When DMB purchased the GM Proving grounds in 2006, the company received records from GM about what was left on the property – from 430,000 square feet of buildings to 85 miles of race track and roadway to pounds of copper wiring. GM also handed over photos and pages of data detailing how everything was constructed. DMB then sold the items to Reclamation Sciences for $100 – then asked the company to recycle or find new uses for at least 95 percent of it.
“We first began with what GM left. They were very good stewards. They built stuff to last,” DeQuina said. “The other thing they did was keep pretty meticulous records. We refer to them today. That helps us to understand how things are built. All of us have background in construction, so it’s a reverse type of thinking. So we refer to those records and plans to help us come up with a methodical plan to undo and unbuild stuff.”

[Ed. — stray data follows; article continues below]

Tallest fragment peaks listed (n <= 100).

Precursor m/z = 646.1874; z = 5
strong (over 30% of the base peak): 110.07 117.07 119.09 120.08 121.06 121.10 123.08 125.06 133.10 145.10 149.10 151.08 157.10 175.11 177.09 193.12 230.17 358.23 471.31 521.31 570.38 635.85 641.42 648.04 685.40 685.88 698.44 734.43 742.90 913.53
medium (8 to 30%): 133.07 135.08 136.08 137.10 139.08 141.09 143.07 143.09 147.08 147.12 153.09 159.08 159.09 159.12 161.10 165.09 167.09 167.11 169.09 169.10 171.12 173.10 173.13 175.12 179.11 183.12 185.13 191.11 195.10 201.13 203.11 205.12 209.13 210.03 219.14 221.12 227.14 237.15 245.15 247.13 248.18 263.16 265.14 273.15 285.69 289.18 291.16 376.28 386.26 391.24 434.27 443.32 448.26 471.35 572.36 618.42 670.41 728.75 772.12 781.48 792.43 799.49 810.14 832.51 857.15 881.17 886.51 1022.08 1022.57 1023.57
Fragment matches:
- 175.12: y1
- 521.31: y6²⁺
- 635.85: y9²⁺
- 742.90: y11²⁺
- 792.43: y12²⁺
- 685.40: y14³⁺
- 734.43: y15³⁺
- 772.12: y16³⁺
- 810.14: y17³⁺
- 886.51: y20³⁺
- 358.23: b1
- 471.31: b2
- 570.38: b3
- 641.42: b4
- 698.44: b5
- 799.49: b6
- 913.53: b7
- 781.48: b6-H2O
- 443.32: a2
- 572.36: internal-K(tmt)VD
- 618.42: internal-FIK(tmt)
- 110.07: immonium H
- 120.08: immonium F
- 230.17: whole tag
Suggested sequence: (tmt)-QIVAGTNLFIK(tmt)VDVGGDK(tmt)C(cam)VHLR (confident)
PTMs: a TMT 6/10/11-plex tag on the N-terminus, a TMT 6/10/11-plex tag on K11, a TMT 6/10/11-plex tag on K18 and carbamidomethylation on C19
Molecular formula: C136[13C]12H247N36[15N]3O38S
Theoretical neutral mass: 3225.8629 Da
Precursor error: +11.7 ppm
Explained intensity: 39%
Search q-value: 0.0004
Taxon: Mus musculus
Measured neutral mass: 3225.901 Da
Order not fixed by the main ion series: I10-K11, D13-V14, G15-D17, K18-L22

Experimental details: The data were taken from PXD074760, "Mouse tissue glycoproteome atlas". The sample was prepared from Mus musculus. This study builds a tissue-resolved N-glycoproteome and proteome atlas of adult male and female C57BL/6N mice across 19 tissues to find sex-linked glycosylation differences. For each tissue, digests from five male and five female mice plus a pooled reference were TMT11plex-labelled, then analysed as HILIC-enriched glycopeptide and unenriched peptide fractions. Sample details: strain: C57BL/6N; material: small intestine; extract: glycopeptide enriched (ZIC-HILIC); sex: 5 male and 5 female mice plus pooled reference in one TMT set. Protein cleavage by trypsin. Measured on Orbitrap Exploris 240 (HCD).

“There is a little trial and error often, but it helps us to develop propriety techniques on how to remove items and preserve and create value by removing them in a certain way,” DeQuina said.
So far, DMB, with Reclamation Sciences, has recycled 3 million pounds of ferrous metal, 254,000 pounds of copper, 30,000 tons of asphalt and concrete and 36 metal building packages.
“They have systematically worked to repurpose, reclaim or reuse as much as they can,” said Dea McDonald, DMB’s Senior Vice President and Eastmark’s General Manager.
As far as the idea to send no more than 5 percent to the landfill, DeQuina said, “We’re crushing that goal. We’re well under 5 percent.”